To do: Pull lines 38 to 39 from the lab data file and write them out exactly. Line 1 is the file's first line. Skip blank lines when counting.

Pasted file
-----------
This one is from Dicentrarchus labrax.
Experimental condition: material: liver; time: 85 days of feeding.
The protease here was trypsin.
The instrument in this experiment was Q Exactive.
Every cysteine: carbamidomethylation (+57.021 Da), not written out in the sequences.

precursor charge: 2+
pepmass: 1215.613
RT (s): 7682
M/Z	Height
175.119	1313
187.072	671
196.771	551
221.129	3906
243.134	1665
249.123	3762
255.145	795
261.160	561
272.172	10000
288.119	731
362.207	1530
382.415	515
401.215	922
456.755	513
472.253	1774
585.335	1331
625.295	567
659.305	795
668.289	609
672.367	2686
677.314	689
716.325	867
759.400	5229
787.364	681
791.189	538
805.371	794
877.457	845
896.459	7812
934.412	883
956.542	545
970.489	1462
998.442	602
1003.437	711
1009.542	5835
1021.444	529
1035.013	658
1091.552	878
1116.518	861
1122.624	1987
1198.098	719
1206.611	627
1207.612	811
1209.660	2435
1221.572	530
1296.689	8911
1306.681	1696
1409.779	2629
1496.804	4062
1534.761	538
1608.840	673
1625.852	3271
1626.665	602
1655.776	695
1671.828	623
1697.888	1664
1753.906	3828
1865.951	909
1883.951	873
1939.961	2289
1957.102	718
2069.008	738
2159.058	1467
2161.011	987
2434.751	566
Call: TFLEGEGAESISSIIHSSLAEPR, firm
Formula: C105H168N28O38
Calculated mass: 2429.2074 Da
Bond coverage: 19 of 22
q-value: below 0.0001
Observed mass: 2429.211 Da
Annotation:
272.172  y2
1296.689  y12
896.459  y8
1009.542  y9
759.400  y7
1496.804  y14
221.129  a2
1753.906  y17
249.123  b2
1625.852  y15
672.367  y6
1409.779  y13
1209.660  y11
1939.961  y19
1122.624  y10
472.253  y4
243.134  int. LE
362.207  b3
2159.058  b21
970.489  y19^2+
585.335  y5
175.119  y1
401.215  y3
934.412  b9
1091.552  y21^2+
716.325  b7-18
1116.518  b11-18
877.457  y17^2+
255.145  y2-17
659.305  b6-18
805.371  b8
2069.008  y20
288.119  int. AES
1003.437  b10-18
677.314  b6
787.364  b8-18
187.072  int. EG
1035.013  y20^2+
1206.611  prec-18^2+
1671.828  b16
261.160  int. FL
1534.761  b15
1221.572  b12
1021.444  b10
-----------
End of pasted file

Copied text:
934.412	883
956.542	545